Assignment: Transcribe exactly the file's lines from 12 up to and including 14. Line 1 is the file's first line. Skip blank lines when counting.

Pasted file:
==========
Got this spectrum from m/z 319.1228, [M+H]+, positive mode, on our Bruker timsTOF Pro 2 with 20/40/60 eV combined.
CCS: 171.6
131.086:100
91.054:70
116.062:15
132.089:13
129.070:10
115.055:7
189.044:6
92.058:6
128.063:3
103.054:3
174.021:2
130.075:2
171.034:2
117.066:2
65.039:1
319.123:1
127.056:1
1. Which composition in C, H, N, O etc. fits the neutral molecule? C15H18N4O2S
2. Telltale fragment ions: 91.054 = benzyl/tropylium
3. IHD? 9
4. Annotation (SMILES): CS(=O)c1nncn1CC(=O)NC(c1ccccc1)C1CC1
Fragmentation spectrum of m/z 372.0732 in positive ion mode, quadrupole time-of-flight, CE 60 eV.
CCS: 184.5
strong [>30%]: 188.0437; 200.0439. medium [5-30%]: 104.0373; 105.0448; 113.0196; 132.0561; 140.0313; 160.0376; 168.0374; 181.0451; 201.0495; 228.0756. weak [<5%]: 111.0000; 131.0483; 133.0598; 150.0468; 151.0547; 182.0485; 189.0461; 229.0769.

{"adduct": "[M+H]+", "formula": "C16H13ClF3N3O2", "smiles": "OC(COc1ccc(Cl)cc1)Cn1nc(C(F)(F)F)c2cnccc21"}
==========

103.054:3
174.021:2
130.075:2